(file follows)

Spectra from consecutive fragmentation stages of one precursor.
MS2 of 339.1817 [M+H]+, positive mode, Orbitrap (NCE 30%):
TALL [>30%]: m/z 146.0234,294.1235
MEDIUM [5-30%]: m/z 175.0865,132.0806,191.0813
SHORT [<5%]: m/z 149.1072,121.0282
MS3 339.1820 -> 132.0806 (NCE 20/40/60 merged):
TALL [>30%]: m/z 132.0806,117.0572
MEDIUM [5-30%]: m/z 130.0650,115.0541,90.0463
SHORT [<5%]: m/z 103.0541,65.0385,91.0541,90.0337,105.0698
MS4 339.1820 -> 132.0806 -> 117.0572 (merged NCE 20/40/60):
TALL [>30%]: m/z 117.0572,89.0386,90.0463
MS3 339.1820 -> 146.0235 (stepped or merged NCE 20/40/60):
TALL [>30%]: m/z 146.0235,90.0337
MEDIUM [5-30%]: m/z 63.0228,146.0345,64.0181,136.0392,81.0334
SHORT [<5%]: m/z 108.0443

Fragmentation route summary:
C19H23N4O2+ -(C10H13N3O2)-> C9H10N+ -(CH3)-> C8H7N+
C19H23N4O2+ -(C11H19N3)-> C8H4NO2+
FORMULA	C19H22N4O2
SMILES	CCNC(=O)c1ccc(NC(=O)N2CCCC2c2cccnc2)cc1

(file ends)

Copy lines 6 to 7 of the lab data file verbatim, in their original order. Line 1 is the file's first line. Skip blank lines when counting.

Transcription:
MS3 339.1820 -> 132.0806 (NCE 20/40/60 merged):
TALL [>30%]: m/z 132.0806,117.0572